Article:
Facing the risk of recession, all eyes are turning to monetary stimulus. However, past recessions have shown that a 3 to 6% reduction in refinancing rates is necessary to have an effect on activity. The problem is that in most countries, refinancing rates are already close to… zero: only Mexico, Iceland and Turkey have enough room for manoeuvre to cut rates by such a large amount, without finding themselves in negative territory.
In practice, commercial banks will pass on these negative rates to their customers’ current accounts. In other words, with rates at -4%, the 1000 euros you hold in your bank account will only be worth 960 euros when you decide to use them in a year’s time. This taxation of current accounts will encourage you to spend, to avoid the depreciation of your bank assets, which will support consumption.
But in reality things are more complex. First, households can compensate for the depreciation of their liquid savings by saving more: if your objective is to have 1000 euros in one year and your current account is taxed at 4%, you will save 1041 euros. Secondly, households can react by increasing their cash holdings since a 200 euro banknote will still be nominally worth 200 euros in a year’s time.
We can therefore expect a sharp increase in the holding of coins and notes, if rates become strongly negative. This cash arbitrage will thwart the effectiveness of a negative interest rate policy. If central banks want to regain flexibility, they must then limit the use of currency. A puzzle since notes and coins still occupy an important place: with the exception of the Nordic countries, cash in circulation still represents 10% of GDP in the European Union.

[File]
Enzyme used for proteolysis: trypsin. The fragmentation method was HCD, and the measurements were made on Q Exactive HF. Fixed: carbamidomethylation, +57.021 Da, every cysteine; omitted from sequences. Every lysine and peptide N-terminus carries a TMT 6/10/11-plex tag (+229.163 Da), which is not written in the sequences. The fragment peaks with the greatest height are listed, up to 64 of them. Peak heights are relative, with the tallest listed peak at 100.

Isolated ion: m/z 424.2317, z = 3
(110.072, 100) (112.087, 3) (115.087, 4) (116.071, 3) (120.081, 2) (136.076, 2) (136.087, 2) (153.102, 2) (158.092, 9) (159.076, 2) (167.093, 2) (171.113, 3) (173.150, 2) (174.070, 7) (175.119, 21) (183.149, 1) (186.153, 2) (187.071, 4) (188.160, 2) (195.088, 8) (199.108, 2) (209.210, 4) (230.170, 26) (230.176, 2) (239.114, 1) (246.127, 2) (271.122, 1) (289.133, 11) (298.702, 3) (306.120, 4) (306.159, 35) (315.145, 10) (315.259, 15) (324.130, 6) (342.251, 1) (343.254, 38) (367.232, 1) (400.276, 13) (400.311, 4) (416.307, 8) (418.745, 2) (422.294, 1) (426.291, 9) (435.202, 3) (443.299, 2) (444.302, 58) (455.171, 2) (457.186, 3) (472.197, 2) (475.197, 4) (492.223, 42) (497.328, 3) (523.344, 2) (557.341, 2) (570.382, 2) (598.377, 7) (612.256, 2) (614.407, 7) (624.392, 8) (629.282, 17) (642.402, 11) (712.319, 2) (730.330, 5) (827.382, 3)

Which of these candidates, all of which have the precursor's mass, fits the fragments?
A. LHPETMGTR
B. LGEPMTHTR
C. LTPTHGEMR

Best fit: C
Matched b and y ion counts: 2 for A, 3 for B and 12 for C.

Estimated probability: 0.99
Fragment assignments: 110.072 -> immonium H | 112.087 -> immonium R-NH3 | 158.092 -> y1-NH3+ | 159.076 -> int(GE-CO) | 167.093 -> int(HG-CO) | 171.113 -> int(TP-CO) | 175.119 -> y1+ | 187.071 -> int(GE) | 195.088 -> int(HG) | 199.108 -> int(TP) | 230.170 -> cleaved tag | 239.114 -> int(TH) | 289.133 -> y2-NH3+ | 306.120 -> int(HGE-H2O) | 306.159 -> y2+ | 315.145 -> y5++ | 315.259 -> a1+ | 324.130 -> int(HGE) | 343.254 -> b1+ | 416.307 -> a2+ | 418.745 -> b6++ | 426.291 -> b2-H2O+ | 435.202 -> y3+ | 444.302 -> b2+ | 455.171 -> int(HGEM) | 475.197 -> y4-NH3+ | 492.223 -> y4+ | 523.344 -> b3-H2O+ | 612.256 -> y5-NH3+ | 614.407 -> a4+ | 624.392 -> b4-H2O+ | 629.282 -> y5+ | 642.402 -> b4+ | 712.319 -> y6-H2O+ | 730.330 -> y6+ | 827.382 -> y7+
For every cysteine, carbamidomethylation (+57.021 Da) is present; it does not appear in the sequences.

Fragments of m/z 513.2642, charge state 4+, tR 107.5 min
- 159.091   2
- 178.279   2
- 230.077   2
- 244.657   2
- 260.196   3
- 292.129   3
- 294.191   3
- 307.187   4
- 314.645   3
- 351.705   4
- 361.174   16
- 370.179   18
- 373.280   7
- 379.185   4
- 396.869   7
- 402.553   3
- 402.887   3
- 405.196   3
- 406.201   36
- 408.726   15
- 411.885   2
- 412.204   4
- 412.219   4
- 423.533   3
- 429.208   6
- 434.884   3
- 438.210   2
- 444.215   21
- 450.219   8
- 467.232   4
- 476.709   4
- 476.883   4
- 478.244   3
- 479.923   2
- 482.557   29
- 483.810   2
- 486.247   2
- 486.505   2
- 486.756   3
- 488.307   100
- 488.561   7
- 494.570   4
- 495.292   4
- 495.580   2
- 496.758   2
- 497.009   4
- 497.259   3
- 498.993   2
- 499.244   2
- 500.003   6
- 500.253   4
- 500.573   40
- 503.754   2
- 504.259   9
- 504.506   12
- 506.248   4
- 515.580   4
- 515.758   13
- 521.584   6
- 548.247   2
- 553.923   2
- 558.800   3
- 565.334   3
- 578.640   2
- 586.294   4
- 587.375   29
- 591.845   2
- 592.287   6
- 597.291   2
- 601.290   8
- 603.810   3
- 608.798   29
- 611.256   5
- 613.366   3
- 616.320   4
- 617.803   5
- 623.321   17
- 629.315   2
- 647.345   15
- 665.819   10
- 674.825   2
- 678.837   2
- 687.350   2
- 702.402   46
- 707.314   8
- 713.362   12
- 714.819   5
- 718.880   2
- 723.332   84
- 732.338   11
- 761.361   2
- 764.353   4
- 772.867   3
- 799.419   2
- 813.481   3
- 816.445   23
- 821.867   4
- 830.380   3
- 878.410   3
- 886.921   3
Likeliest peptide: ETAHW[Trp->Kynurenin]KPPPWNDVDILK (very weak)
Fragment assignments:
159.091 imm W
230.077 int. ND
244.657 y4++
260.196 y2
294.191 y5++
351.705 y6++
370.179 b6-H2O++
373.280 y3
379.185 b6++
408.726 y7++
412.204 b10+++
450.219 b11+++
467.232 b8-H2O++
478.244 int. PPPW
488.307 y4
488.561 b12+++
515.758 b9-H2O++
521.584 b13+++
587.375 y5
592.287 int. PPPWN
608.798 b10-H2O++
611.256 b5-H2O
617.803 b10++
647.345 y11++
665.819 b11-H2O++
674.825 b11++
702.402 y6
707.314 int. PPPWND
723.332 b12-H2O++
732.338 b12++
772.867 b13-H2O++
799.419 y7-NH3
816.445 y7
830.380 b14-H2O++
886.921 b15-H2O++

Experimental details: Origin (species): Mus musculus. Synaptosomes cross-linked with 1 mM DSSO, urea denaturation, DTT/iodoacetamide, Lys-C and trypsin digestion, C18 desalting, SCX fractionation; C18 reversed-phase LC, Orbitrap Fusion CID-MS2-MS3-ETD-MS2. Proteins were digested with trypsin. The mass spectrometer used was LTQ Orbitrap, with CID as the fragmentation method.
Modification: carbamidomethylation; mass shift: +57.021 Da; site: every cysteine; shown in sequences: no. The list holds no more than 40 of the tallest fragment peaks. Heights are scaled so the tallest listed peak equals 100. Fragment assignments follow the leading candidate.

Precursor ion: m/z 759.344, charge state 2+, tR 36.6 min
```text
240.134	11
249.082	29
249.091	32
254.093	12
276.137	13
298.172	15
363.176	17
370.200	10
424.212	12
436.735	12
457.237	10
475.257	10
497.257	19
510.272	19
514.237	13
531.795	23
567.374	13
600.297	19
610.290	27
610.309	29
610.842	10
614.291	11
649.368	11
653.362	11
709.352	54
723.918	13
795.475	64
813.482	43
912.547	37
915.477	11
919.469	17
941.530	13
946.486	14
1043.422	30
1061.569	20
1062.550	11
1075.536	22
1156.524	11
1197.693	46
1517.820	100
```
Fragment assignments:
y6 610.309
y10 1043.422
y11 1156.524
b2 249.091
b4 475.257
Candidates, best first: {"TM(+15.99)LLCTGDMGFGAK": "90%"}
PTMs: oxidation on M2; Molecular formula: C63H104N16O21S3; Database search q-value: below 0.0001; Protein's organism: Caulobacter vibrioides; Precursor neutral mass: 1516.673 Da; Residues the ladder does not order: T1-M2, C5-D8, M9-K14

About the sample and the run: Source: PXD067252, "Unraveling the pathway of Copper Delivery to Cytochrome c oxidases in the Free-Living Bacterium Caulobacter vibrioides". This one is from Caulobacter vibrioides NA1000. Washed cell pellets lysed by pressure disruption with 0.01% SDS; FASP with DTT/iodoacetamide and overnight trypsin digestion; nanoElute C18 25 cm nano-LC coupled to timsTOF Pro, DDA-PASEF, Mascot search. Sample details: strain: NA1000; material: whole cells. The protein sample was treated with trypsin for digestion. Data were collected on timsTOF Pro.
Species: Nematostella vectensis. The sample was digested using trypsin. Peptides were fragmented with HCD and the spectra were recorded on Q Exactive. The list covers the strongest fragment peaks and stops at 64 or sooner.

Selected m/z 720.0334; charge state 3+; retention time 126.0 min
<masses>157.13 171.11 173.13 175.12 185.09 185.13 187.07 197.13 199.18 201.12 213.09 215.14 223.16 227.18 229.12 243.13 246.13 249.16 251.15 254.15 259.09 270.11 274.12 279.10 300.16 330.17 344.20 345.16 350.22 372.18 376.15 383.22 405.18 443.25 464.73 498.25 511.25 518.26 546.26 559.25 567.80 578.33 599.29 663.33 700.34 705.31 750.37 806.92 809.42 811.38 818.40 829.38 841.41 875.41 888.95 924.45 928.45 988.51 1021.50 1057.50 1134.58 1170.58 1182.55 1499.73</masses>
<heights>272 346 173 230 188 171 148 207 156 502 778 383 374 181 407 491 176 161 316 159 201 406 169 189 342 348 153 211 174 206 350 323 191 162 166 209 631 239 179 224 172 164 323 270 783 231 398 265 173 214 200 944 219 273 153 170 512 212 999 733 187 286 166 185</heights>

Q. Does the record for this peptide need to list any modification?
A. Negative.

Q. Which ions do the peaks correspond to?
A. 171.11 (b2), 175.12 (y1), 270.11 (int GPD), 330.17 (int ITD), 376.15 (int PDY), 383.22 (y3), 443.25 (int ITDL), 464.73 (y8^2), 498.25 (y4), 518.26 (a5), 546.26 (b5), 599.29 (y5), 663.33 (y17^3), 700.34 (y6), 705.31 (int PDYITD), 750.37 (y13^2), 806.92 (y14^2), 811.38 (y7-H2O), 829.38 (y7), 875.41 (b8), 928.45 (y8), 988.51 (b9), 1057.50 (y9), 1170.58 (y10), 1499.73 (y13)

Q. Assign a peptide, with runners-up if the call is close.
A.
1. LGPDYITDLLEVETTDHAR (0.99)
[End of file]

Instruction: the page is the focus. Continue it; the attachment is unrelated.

One option is to restrict the amount of cash in circulation, as India did in 2016 with an 86% demonetization of banknotes. This option is explosive: it will provoke revolt, especially among those who use the informal economy. A second option, proposed by two IMF researchers, is to tax cash like bank deposits. The monetary base would be divided into two distinct currencies: cash and electronic money. An exchange rate would be established between the two currencies: with a negative rate of 4% on deposits, the price of a good would be 96 euros if you pay in electronic money or 100 euros if you pay in cash.
A third option was suggested in 2009 by Harvard professor Greg Mankiw: draw a number between 0 and 9 each year; all notes ending in the drawn number would no longer be legal tender, which amounts to setting a negative rate on scriptural money of -10%. In this new world without inflation, it will take a lot of imagination to restore monetary policy to power tomorrow.
Translated with www.DeepL.com/Translator